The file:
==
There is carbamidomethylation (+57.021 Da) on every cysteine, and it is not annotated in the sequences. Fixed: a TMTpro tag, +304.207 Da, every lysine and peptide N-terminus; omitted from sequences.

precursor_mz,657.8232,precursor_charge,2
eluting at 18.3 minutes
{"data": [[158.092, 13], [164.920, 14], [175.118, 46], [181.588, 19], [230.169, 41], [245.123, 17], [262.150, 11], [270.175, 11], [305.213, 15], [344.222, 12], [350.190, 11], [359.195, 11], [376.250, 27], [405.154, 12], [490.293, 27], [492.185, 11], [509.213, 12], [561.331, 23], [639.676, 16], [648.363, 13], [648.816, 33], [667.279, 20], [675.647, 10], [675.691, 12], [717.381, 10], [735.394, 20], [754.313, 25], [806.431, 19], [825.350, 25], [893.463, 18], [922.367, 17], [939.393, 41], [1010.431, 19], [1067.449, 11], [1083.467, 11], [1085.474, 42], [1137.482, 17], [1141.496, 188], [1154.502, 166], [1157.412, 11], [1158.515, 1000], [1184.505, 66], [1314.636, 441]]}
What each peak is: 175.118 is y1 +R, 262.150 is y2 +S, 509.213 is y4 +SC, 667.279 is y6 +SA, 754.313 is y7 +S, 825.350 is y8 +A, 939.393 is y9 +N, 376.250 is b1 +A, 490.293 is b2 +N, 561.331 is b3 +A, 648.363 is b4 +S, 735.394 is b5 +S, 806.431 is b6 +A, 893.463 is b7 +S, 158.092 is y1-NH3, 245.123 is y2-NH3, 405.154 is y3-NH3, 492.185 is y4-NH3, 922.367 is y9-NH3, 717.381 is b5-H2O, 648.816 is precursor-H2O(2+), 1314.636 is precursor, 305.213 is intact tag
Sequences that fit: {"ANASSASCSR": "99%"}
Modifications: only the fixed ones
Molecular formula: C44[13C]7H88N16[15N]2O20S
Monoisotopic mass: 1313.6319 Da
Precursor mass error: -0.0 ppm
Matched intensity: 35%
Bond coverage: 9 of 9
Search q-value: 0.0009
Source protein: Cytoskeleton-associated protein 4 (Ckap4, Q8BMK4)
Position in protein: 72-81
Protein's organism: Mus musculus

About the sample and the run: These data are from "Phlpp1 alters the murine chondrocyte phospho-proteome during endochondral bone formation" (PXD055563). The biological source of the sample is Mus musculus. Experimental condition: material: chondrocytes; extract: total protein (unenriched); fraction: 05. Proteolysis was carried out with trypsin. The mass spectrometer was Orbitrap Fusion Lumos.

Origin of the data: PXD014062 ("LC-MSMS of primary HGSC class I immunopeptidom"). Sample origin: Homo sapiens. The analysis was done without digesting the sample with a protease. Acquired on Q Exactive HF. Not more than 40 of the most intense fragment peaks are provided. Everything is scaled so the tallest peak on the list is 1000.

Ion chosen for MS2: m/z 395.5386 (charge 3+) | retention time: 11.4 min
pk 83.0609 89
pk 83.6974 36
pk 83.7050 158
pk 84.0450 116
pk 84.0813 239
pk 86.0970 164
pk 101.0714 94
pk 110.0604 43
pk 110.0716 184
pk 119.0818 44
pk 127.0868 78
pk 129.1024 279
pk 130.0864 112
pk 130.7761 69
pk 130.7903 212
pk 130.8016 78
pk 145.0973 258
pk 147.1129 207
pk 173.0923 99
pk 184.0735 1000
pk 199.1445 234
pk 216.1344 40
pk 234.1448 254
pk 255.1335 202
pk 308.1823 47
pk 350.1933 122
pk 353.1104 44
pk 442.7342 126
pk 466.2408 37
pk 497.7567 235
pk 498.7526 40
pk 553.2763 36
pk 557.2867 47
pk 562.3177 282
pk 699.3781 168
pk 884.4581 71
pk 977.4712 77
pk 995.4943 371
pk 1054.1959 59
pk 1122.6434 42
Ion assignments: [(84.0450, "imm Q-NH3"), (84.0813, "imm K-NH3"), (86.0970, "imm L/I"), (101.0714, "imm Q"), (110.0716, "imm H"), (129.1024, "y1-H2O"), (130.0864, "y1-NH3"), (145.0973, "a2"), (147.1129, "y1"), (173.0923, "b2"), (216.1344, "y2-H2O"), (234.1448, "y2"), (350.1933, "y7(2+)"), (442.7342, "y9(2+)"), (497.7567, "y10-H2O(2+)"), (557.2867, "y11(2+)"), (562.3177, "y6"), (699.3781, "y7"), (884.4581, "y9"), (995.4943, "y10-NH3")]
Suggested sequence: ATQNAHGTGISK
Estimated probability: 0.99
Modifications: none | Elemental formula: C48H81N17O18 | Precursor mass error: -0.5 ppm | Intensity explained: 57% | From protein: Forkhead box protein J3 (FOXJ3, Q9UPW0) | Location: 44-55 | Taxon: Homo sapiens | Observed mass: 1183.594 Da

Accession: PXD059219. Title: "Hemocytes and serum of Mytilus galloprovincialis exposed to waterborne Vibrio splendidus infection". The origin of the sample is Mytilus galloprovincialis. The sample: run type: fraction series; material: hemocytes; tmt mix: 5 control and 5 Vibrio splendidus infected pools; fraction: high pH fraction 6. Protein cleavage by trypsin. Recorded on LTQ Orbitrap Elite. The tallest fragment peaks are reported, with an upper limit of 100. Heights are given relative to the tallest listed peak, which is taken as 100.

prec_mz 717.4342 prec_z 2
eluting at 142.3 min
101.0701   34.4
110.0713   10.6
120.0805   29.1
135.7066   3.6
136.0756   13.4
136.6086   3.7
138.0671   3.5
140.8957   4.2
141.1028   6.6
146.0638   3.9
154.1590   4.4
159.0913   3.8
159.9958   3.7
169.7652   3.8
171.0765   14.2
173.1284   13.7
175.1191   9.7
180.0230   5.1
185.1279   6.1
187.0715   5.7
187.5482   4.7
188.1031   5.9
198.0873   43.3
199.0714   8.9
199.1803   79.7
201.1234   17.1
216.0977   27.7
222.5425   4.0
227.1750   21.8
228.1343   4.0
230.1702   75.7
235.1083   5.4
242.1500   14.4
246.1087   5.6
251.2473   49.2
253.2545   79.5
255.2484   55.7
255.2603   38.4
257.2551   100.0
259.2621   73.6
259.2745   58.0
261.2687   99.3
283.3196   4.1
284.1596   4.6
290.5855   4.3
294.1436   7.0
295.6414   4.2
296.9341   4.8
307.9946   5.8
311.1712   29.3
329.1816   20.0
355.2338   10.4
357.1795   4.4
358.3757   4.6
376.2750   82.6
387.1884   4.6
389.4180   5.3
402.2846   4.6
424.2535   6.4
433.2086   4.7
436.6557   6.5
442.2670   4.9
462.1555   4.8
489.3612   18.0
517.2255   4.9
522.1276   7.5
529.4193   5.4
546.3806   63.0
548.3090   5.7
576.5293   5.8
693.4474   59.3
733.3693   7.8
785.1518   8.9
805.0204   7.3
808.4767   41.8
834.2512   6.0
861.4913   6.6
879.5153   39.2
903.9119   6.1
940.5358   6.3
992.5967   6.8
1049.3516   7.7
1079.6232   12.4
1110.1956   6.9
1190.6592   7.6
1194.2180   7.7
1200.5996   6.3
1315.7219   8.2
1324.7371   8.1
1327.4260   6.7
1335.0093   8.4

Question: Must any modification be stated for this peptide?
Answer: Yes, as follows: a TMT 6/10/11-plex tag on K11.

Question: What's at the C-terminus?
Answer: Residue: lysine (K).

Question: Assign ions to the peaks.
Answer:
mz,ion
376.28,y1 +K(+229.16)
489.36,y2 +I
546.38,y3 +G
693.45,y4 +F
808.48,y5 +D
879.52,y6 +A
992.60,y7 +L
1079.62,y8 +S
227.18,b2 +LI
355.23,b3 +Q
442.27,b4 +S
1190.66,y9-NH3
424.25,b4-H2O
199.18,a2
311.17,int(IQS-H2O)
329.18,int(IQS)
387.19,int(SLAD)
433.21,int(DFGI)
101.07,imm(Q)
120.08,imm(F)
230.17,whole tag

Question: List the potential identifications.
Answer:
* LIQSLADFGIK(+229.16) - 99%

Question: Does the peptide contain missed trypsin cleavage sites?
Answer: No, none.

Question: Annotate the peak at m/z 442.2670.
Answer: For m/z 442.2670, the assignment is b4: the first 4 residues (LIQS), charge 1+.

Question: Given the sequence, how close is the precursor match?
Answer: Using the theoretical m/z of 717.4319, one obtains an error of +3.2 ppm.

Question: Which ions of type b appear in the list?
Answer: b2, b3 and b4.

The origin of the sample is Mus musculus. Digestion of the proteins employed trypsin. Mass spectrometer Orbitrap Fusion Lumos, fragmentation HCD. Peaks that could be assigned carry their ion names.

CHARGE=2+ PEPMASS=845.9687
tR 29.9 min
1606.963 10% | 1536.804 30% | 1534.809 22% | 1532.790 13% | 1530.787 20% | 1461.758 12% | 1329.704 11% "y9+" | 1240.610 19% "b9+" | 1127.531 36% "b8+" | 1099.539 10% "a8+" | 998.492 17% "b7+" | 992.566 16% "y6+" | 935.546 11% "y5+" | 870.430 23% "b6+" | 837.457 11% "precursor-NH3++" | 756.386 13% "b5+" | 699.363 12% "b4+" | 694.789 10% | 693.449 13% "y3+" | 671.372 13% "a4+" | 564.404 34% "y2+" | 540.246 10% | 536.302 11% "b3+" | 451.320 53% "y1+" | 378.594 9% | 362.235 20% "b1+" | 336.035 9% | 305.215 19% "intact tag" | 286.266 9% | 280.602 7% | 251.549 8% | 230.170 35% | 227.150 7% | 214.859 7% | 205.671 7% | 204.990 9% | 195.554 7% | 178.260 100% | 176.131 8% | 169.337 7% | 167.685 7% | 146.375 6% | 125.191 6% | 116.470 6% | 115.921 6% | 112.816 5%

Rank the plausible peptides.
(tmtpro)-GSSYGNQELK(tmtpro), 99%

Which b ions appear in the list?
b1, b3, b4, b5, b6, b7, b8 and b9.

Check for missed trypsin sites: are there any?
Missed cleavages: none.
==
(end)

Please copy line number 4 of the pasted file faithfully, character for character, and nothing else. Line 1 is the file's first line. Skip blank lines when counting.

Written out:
{"data": [[158.092, 13], [164.920, 14], [175.118, 46], [181.588, 19], [230.169, 41], [245.123, 17], [262.150, 11], [270.175, 11], [305.213, 15], [344.222, 12], [350.190, 11], [359.195, 11], [376.250, 27], [405.154, 12], [490.293, 27], [492.185, 11], [509.213, 12], [561.331, 23], [639.676, 16], [648.363, 13], [648.816, 33], [667.279, 20], [675.647, 10], [675.691, 12], [717.381, 10], [735.394, 20], [754.313, 25], [806.431, 19], [825.350, 25], [893.463, 18], [922.367, 17], [939.393, 41], [1010.431, 19], [1067.449, 11], [1083.467, 11], [1085.474, 42], [1137.482, 17], [1141.496, 188], [1154.502, 166], [1157.412, 11], [1158.515, 1000], [1184.505, 66], [1314.636, 441]]}